Ellen Odza

Thanks for this. I may dl predator to lock my laptop. If nothing else, I’ll feel like an international spy every time I use it!

Sari Gama

This is really cool! I didn’t know about any of those ideas!

shubham jadon

quik connect to wireless netwrk is really vry nce

Christian Purol

never imagined that those Lock & Unlock features are possible!

Ronald Smith

Some of this I already knew, some I didn’t. I really like the idea of using a flash drive as a lock on my PC. That alone gives me a killer idea for a small mod project. #brainstorminoverdrive


i would love to lock my computer with a usb stick

Kelly Buchanan

The Server 2Go is a new to me. Great idea.

Patrick Jackson

Nice article, although I knew all but one things!

It’s sad that most of the stuff can be done in Windows Vista/7, completely removing the advantage of ‘portability’ of flash drives.

Please release an article which are also applicable to Windows XP as well, if not every OS, as I am still around many ‘XP PCs’ and a loyal user of it as well!

Chris Hoffman

Well, we did include an XP-specific tip, at least.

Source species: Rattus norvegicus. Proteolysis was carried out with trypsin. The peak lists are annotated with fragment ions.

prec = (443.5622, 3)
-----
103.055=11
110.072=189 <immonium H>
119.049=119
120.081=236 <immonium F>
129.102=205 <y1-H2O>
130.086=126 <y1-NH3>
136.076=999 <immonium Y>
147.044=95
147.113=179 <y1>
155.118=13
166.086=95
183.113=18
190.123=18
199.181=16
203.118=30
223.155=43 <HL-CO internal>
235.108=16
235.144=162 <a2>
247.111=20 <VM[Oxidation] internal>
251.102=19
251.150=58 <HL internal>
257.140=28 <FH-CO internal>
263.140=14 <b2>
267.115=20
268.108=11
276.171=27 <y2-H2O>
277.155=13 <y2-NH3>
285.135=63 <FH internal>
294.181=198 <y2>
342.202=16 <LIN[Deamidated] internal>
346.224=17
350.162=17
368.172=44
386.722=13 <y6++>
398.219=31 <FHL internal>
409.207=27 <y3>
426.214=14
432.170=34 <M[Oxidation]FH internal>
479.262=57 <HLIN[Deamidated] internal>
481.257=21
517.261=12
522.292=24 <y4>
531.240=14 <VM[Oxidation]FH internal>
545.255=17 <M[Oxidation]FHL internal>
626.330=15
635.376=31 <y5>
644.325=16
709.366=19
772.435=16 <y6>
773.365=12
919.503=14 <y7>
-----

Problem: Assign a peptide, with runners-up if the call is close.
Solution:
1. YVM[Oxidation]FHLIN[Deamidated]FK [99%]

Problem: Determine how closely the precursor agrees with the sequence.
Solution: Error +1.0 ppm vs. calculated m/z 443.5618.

SK Tan

Interesting to know that the usb can be used as a laptop lock.

Todd Troutt

I like the idea of using a usb stick for readyboost, but I’ve read it REALLY cuts down on their life span. If this is true, how quickly will they wear out?

Chris Hoffman

Depends on the drive and the use, I suppose. USB cells have a limited amount of write cycles, so it depends on the size of the drive and how much it’s being written to.


i m unable to play utube.videos are downloaded but only voice can!


i m unable 2 download the actual version in utube.only voice are

Loreson San Juan

For ReadyBoost to be effective your USB stick memory must be atleast twice your RAM.

Chris Hoffman

Not necessarily, no — but if you have a lot of RAM ReadyBoost won’t help much.

RH hassan

THAnkss man …….ITs reallyyy amazing tips